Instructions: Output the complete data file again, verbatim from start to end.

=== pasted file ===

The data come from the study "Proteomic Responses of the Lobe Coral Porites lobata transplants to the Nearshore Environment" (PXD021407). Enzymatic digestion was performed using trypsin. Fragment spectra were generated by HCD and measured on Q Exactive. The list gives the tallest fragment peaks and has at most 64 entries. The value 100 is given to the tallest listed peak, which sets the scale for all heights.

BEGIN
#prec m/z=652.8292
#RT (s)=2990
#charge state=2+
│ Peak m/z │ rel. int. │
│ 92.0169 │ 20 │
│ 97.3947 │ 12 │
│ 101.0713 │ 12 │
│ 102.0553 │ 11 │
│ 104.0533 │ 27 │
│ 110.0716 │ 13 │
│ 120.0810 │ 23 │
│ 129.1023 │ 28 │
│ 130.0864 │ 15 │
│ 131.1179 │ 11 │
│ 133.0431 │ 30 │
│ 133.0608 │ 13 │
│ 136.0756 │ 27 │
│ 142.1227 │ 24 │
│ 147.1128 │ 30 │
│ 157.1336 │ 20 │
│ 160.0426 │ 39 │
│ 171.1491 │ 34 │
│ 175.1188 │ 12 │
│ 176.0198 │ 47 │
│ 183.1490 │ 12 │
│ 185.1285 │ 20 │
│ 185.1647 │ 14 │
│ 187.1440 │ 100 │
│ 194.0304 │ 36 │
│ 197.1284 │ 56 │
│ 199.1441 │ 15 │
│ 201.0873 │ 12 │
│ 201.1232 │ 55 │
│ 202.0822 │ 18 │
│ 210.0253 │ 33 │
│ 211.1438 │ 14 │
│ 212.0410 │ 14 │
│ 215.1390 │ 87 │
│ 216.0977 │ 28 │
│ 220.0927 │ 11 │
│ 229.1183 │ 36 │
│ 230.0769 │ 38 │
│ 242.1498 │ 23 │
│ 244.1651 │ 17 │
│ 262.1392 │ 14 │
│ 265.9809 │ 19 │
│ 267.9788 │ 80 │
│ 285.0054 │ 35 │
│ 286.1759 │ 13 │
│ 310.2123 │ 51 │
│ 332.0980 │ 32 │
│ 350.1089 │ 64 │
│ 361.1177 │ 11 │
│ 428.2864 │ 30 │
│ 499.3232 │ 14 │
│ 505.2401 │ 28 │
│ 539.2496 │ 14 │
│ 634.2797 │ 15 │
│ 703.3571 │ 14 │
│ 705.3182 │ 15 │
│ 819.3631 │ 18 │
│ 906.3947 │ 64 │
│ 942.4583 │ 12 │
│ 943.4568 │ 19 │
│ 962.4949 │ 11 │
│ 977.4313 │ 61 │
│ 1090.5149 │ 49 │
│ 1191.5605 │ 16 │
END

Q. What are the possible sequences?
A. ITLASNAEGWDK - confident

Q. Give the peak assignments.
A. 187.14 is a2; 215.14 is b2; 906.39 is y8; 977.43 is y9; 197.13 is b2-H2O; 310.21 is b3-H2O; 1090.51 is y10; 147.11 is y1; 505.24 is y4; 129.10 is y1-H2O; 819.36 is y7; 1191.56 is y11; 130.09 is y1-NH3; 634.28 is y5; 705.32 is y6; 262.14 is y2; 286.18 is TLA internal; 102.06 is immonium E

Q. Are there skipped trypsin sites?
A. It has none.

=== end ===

The data come from the study "Proteomic Responses of the Lobe Coral Porites lobata transplants to the Nearshore Environment" (PXD021407). Enzymatic digestion was performed using trypsin. Fragment spectra were generated by HCD and measured on Q Exactive. The list gives the tallest fragment peaks and has at most 64 entries. The value 100 is given to the tallest listed peak, which sets the scale for all heights.

BEGIN
#prec m/z=652.8292
#RT (s)=2990
#charge state=2+
│ Peak m/z │ rel. int. │
│ 92.0169 │ 20 │
│ 97.3947 │ 12 │
│ 101.0713 │ 12 │
│ 102.0553 │ 11 │
│ 104.0533 │ 27 │
│ 110.0716 │ 13 │
│ 120.0810 │ 23 │
│ 129.1023 │ 28 │
│ 130.0864 │ 15 │
│ 131.1179 │ 11 │
│ 133.0431 │ 30 │
│ 133.0608 │ 13 │
│ 136.0756 │ 27 │
│ 142.1227 │ 24 │
│ 147.1128 │ 30 │
│ 157.1336 │ 20 │
│ 160.0426 │ 39 │
│ 171.1491 │ 34 │
│ 175.1188 │ 12 │
│ 176.0198 │ 47 │
│ 183.1490 │ 12 │
│ 185.1285 │ 20 │
│ 185.1647 │ 14 │
│ 187.1440 │ 100 │
│ 194.0304 │ 36 │
│ 197.1284 │ 56 │
│ 199.1441 │ 15 │
│ 201.0873 │ 12 │
│ 201.1232 │ 55 │
│ 202.0822 │ 18 │
│ 210.0253 │ 33 │
│ 211.1438 │ 14 │
│ 212.0410 │ 14 │
│ 215.1390 │ 87 │
│ 216.0977 │ 28 │
│ 220.0927 │ 11 │
│ 229.1183 │ 36 │
│ 230.0769 │ 38 │
│ 242.1498 │ 23 │
│ 244.1651 │ 17 │
│ 262.1392 │ 14 │
│ 265.9809 │ 19 │
│ 267.9788 │ 80 │
│ 285.0054 │ 35 │
│ 286.1759 │ 13 │
│ 310.2123 │ 51 │
│ 332.0980 │ 32 │
│ 350.1089 │ 64 │
│ 361.1177 │ 11 │
│ 428.2864 │ 30 │
│ 499.3232 │ 14 │
│ 505.2401 │ 28 │
│ 539.2496 │ 14 │
│ 634.2797 │ 15 │
│ 703.3571 │ 14 │
│ 705.3182 │ 15 │
│ 819.3631 │ 18 │
│ 906.3947 │ 64 │
│ 942.4583 │ 12 │
│ 943.4568 │ 19 │
│ 962.4949 │ 11 │
│ 977.4313 │ 61 │
│ 1090.5149 │ 49 │
│ 1191.5605 │ 16 │
END

Q. What are the possible sequences?
A. ITLASNAEGWDK - confident

Q. Give the peak assignments.
A. 187.14 is a2; 215.14 is b2; 906.39 is y8; 977.43 is y9; 197.13 is b2-H2O; 310.21 is b3-H2O; 1090.51 is y10; 147.11 is y1; 505.24 is y4; 129.10 is y1-H2O; 819.36 is y7; 1191.56 is y11; 130.09 is y1-NH3; 634.28 is y5; 705.32 is y6; 262.14 is y2; 286.18 is TLA internal; 102.06 is immonium E

Q. Are there skipped trypsin sites?
A. It has none.